Duncanville City Council Drama: Change In How Council Formats Its Agenda Leads to Ethics Complaint

Duncanville has a new interim city manager, and barely into her new job, Lynda Humble is already trying to shake up the way City Council formats its meeting agenda packet, a proposal that has proved to be surprisingly controversial.

"A new agenda format has been created to establish a more formal process for the council meeting agendas," Humble announced to the City Council in a lengthy email on January 2.

Why change to a more formal agenda packet-making process? In so many words, Humble makes it clear that she thinks the current City Council meetings have sucked big-time. She blames poor planning. "Several long-standing problems have been identified by both Council and Staff that can be resolved with a more detailed approach to the agenda, staff reports and adopting resolutions or ordinances in lieu of relying on minute order."

City Council members are allowed to put whatever they want in the agenda, but Humble explains that it would "helpful" if they warned her about it first and just got the whole agenda packet ready sooner. "By removing the agenda process from a 'crisis' mode to a more 'planning' mode, the quality of information provided by staff will significantly improve, which will aid Council in having more productive policy discussions." Ouch.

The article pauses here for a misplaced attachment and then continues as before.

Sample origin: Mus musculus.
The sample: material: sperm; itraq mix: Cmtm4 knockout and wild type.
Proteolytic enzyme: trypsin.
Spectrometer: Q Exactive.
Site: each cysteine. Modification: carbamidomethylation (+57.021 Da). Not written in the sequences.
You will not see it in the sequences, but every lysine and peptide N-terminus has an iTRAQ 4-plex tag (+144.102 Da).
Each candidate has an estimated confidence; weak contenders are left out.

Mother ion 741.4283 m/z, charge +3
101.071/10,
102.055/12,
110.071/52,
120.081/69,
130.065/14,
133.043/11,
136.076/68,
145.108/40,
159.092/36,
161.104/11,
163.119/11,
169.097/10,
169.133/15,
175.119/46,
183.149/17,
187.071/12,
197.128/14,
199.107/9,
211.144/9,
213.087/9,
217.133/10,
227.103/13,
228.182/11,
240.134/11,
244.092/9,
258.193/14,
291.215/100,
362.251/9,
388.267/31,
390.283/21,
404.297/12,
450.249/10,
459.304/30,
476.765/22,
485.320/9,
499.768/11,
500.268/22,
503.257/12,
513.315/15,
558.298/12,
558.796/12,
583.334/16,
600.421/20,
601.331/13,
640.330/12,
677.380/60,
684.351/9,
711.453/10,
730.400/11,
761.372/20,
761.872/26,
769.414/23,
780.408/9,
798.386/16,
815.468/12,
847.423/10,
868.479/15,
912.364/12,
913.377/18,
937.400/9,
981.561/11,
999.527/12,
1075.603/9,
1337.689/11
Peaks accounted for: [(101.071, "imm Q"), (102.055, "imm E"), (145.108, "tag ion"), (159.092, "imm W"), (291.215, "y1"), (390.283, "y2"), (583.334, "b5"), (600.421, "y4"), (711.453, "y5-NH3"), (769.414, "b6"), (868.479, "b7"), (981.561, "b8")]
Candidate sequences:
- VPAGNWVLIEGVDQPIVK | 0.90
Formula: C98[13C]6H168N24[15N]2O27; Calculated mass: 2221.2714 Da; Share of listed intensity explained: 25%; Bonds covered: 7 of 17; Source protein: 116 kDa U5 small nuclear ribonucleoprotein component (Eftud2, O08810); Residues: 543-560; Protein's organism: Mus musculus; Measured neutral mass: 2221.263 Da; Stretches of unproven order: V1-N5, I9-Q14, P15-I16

Duncanville City Councilwoman Johnette Jameson returned from a trip in Houston to find Humble's email in her inbox. Her response was essentially: Get off my back.

In a long email back, Jameson defended the council's work, instead arguing that other city agencies like police and fire need to clue the council in more on what's happening in town. She added: "Stay out of Elected Officials' duties."

This meant war. Another long email followed. Humble made the case that while the City Council may get to set the policy, she still has authority to demand how that policy should be formatted. "The format of the Council agenda is a formatting issue, thus an operational issue, not a policy issue," Humble wrote. "The preparation, production and publication of the agenda, packet and all subsequent documentation are also operational functions performed by staff, who report to the City Manager."

Not long after, another City Councilman, Patrick Harvey, came to the new manager's defense. He filed not one, not two, but three separate ethics complaints against Jameson, the councilwoman who email-sassed the manager out.

This also happened via written correspondence. In a letter to the city attorney, Harvey says that Jameson's email had some rude and derogatory remarks. He particularly took issue with her demand that the manager "Stay out of Elected Officials' duties" sentence.

"I view this as a threat!" he wrote in his complaint.

Harvey also argues Jameson had unfairly intruded on Humble's work by sending that email. "Additionally, I am of the opinion that Councilmember Jameson's tone can be perceived as creating a hostile work environment." Or at the very least, a hostile email inbox environment.

In an interview with Unfair Park, Harvey stressed that he thought the tone of the email was rude. "That language is to me extremely strong. The interim city manager that we have is a person that has worked in city government I know for at least 20 years," he says. "You don't address an experienced person like they're in kindergarten."

The council will discuss the ethics complaints at a meeting this Tuesday, which we expect to be awesome.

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